a boxer or other contestant intermediate in weight between a lightweight and a middleweight, especially a professional boxer weighing up to 147 pounds (67 kg). (in a steeplechase or hurdle race) a weight of 28 pounds (13 kg) that is assigned to a horse in addition to the poundage assigned based on the age of the horse. a rider of steeplechase or hurdle-race horses who, though acting as a jockey, is of comparatively average weight and not small or lightweight as a professional jockey; heavyweight rider.
Origin of welterweight
First recorded in 1815–25; welter2
Based on the Random House Unabridged Dictionary, © Random House, Inc. 2019
Examples from the Web for welterweight
Contemporary Examples of welterweight
Buzz Bissinger writes a four-page sentence that ruins a requiem for welterweight Barney Ross.
Hey, and don't forget there's the welterweight fight between Murdoch's New York Post and Mort Zuckerman's Daily News.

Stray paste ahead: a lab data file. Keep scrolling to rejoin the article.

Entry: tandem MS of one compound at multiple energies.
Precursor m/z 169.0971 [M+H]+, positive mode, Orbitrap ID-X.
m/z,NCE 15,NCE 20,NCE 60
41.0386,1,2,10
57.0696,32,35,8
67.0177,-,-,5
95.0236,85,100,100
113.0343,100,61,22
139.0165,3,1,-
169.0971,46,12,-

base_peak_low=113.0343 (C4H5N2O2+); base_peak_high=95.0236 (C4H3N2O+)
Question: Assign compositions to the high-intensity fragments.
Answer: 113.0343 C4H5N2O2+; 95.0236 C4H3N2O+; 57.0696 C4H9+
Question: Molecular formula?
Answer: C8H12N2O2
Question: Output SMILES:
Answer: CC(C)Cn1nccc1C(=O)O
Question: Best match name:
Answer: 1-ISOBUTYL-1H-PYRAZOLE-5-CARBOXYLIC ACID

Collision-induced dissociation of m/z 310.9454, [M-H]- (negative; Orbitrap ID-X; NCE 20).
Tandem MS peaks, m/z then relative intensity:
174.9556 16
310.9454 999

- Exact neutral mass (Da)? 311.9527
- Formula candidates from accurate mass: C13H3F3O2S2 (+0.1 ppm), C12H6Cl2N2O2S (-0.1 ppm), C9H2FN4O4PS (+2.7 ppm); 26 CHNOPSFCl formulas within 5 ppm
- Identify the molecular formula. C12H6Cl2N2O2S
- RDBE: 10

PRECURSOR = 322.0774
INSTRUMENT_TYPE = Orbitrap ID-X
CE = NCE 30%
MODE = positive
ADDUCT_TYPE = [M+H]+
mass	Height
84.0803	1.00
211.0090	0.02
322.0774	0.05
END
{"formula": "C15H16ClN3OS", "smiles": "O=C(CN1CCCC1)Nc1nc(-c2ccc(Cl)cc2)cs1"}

Historical Examples of welterweight
As a Welterweight, Milt had learned to depend on speed and quick hands.
My brother said the welterweight got what was coming to him because he hadn't intelligence enough to stay where he belonged.
British Dictionary definitions for welterweight
- a professional boxer weighing 140–147 pounds (63.5–66.5 kg)
- an amateur boxer weighing 63.5–67 kg (140–148 pounds)
- (as modifier)a great welterweight era
a wrestler in a similar weight category (usually 154–172 pounds (70–78 kg))
Collins English Dictionary - Complete & Unabridged 2012 Digital Edition
© William Collins Sons & Co. Ltd. 1979, 1986 © HarperCollins
Publishers 1998, 2000, 2003, 2005, 2006, 2007, 2009, 2012
Word Origin and History for welterweight
1832, "heavyweight horseman," later "boxer or wrestler of a certain weight" (1896), from earlier welter "heavyweight horseman or boxer" (1804), possibly from welt (v.) "beat severely" (c.1400).
Online Etymology Dictionary, © 2010 Douglas Harper